“Keep Off the Grass”: Why Fighting for Free Access to Green Space Implicates Us All
In an opinion piece for Metropolis, Alexandra Hagen, CEO of Swedish firm White Arkitekter, explains why countering commercial forces is central to protecting urban space.
I was sad—but not shocked—to discover that “Keep Off the Grass” is one of the top selling signs on Amazon today. It’s indicative of an approach to green space that can be found the world over, one that architects, planners, and policymakers must work together to counter.
As a parent, an architect, and a CEO, I believe that green, public recreational space is crucial to the fabric of communities, to individual psychological health, and to children’s ability to learn and play.
Research firmly backs the fact that access to green, open space has a positive impact on physical and psychological health. Evidence shows that students perform better on tests after taking a walk in a park or green area and that views of green space help hospital patients recover faster. A 2015 study published in Nature, found that having 10 more trees on a city block, on average, results in improvements to personal health perception equivalent to a $10,000 increase in annual income, or being seven years younger. And in the context of our current climate emergency, being within walking distance of green space has the added value of reducing personal automobile use to reap these benefits.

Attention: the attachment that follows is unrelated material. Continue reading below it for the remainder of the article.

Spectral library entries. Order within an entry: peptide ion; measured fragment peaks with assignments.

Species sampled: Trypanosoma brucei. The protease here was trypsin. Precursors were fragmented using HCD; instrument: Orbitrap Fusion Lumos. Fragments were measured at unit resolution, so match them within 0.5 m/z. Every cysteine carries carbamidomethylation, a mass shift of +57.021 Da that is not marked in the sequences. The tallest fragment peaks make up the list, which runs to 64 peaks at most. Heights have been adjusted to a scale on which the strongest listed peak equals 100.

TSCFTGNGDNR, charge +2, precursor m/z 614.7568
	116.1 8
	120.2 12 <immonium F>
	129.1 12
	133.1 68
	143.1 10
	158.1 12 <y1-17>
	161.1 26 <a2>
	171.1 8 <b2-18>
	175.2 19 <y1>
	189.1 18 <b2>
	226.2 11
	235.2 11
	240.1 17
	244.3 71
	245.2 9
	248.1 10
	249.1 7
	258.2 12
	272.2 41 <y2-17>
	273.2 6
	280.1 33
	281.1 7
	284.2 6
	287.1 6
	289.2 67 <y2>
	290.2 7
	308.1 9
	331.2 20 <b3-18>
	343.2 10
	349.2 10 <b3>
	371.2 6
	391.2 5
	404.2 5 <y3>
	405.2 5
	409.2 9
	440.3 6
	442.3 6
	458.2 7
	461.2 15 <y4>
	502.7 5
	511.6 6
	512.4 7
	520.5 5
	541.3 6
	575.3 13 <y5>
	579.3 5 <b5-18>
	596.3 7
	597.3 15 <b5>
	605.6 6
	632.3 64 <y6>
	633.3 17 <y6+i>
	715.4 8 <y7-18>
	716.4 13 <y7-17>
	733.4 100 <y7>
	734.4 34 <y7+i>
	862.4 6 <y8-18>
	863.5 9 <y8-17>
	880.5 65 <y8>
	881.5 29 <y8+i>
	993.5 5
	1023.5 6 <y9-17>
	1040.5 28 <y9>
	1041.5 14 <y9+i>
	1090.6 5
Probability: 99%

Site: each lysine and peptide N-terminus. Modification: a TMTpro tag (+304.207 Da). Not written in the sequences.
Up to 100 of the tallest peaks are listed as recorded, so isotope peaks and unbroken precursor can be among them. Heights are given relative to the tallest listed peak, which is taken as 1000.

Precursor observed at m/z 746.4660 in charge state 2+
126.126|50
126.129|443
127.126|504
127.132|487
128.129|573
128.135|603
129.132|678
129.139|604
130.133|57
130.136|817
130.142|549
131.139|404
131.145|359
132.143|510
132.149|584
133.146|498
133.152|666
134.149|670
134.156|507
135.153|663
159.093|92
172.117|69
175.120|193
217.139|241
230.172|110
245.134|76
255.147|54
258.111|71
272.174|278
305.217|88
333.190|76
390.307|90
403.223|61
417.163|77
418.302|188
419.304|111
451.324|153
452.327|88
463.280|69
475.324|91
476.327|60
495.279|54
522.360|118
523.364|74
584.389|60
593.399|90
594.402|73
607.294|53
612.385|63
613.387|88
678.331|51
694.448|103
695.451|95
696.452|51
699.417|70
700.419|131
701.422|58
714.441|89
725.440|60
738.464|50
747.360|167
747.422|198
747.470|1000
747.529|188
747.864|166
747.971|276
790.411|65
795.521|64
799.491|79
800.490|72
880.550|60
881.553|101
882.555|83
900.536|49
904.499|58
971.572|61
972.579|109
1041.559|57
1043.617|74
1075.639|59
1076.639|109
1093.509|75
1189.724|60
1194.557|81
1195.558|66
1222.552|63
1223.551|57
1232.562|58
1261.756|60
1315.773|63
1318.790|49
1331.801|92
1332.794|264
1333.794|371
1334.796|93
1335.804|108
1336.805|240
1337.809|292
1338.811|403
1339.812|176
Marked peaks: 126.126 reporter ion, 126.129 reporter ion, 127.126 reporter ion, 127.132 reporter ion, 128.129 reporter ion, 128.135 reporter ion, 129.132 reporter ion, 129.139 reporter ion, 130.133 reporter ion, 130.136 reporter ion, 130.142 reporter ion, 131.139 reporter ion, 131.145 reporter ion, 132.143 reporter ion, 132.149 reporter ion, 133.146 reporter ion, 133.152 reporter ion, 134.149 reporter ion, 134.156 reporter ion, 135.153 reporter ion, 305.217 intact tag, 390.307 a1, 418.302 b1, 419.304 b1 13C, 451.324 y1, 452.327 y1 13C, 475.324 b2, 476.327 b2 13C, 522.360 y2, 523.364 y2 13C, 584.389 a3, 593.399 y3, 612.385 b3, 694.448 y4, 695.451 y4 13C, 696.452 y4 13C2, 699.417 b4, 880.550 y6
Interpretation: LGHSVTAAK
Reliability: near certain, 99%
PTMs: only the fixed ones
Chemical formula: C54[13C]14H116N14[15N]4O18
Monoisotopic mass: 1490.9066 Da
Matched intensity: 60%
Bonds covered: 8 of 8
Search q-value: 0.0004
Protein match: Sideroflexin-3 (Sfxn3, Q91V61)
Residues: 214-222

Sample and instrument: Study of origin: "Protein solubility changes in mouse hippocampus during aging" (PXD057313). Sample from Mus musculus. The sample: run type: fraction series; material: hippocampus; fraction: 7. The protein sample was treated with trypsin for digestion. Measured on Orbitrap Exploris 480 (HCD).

Increasingly, given the high premium on dense urban space, developers are overseeing the provision of this fundamental component of the built environment. So in our campaigns, we must emphasize why free and open access to common space for non-prescriptive public use is compelling and critical for all parties, including developers and public bodies. We need to impress upon developers that green space is not just a contractual obligation, or exchange to enable further development; it is itself a catalyst for economic growth and fiscal gain. A thriving economy, along with healthy, inclusive, and engaged communities, enhances the desirability of an area, driving real estate value. In Stockholm, for example, homes within a half-mile from a park has, on average, a 3 percent higher value per square meter than those located further from green space.
Across the Atlantic, New York City is populated by many small parks that are privately owned—called privately owned public space (POPs)—each underscored by a commercial agenda, chipping away at their “public” character, at least in the true sense of the word. In 1853 the funding and construction of Central Park was first approved, in order to bring 1.317 square miles of public space, freely accessible a population of approximately 600,000. The population of New York in 2019 has ballooned to over 8 million, and real estate in proximity to Central Park has some of the greatest financial value in the world. Though this metropolis is, in many ways, an open, green, and inclusive city, the overall amount of public green space per capita has greatly declined.
Commercial forces may appease us with green space that appears on the surface to be free, open, and without restriction. But we need to work in a concerted way and join together with urgency and across disciplinary lines, before they get the better of our cities and erode our basic, indispensable freedoms.
Would you like to comment on this article? Send your thoughts to: firstname.lastname@example.org